Delivering value

Courier industry embarks on dramatic journey

Delivering value

Any place, anywhere, anyhow

Economics textbooks will tell you that perfect competition – a market with plenty of buyers and sellers – is a desirable state of affairs.

But China’s policymakers aren’t so sure they agree, at least not when it comes to the express parcel business. There, they want to see fewer, more profitable players offering a more reliable service – and they may finally be getting their wish.

Whether it was prompted by government policy or simply by industry realities, China’s fragmented logistics industry is well into the early stages of consolidation.

The major factor last year was a new postal law designed to bring ‘order’ to the market by raising minimum capital requirements for express mail companies (see WiC32). The immediate effect was a 40% price hike from five of the country’s largest express firms (STO, YTO, Yunda, ZTO and TTK). But the changes facing the industry didn’t stop there.

There are currently around 30,000 express companies in China, many of them highly localised couriers known as kuaidi, who can deliver almost anything within a city for a dollar or two.

Most of these operators are now struggling to meet the capital guidelines (registered capital of Rmb1 million if they want to deliver parcels between provinces, or about half that amount to do so within a single province).

The eventual winners in the consolidation process will be much bigger operators. To do that, most companies need to grow quickly, not least as competition in much of the sector is based on having the lowest price and the widest delivery network. The first few companies that build comprehensive nationwide platforms are likely to dominate.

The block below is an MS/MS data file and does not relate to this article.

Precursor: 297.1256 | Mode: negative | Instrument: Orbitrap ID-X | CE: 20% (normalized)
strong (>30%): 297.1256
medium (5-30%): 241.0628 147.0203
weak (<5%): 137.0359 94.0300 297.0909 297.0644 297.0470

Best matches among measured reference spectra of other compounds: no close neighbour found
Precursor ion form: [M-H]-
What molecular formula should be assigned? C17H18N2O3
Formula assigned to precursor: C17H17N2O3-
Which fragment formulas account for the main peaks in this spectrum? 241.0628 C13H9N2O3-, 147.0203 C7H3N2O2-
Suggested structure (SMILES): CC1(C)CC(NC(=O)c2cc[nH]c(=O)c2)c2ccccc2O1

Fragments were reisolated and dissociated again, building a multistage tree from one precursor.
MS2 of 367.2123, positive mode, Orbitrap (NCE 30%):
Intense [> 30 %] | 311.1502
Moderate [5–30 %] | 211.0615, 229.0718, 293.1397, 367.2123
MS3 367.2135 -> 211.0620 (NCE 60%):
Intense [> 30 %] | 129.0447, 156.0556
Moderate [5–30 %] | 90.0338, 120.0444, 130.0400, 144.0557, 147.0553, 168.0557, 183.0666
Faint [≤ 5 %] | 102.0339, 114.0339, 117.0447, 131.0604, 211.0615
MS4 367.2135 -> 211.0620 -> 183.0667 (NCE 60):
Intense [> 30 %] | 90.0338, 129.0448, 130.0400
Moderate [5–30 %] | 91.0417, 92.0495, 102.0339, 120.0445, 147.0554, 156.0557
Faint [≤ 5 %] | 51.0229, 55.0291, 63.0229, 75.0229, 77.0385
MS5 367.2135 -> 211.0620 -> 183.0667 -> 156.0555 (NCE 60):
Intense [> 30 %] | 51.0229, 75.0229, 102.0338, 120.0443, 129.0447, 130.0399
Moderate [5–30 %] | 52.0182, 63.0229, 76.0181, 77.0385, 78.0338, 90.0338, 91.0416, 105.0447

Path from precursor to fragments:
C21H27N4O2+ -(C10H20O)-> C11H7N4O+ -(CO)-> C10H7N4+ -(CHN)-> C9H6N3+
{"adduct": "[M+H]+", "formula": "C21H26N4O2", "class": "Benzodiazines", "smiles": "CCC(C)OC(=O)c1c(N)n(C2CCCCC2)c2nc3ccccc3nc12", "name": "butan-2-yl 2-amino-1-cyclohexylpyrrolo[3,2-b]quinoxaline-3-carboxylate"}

That takes money, and many parcel companies are merging or taking on partners to fund their expansion.

One of the most aggressive new players is HNA Group (the owner of Hainan Airways). In May it bought 60% of TTK Express, one of the oldest and largest privately-owned express mail companies in China. HNA has also recently been linked to offers for major express firms HTKY and Shentong.

“The whole express business is going through a period of turbulence,” an HNA employee told the Southern Metropolis Weekly, “and existing businesses in the market can be easily acquired.”

HNA is not the only firm with grand ambitions. The major multinational couriers like DHL, Fedex and TNT all harbour designs on the China market. As far back as 2004 they began forming joint-ventures and buying stakes in local delivery firms.

But they are also facing competition in express mail from local retailers and manufacturers, as companies like Alibaba, Lenovo and Fosun look to buy domestic couriers.

Higher prices (for now) and the prospect of fewer competitors are making the parcel business look increasingly lucrative. Also promising is the growing popularity of e-commerce (over a billion parcels were sent through the popular website Taobao.com last year).

“In the next five years, the Chinese express mail industry will see 4-5 companies hold 70-80% of the market, just like in the US,” predicts Chen Dejun, boss of Shentong Express.

Keeping Track: In WiC71 we wrote about consolidation in China’s courier industry. This week UPS told the Financial Times that Amazon is using 500 delivery providers in China and that the industry is ripe for M&A. The American firm has also applied for a domestic licence, so as to be able to rollout next day package deliveries. It estimates the Chinese market could see 5 million packages delivered per day. In 2009 UPS delivered 1.2 million packages a day outside the US. (October 1, 2010)

© ChinTell Ltd. All rights reserved.

Sponsored by HSBC.

The Week in China website and the weekly magazine publications are owned and maintained by ChinTell Limited, Hong Kong. Neither HSBC nor any member of the HSBC group of companies ("HSBC") endorses the contents and/or is involved in selecting, creating or editing the contents of the Week in China website or the Week in China magazine. The views expressed in these publications are solely the views of ChinTell Limited and do not necessarily reflect the views or investment ideas of HSBC. No responsibility will therefore be assumed by HSBC for the contents of these publications or for the errors or omissions therein.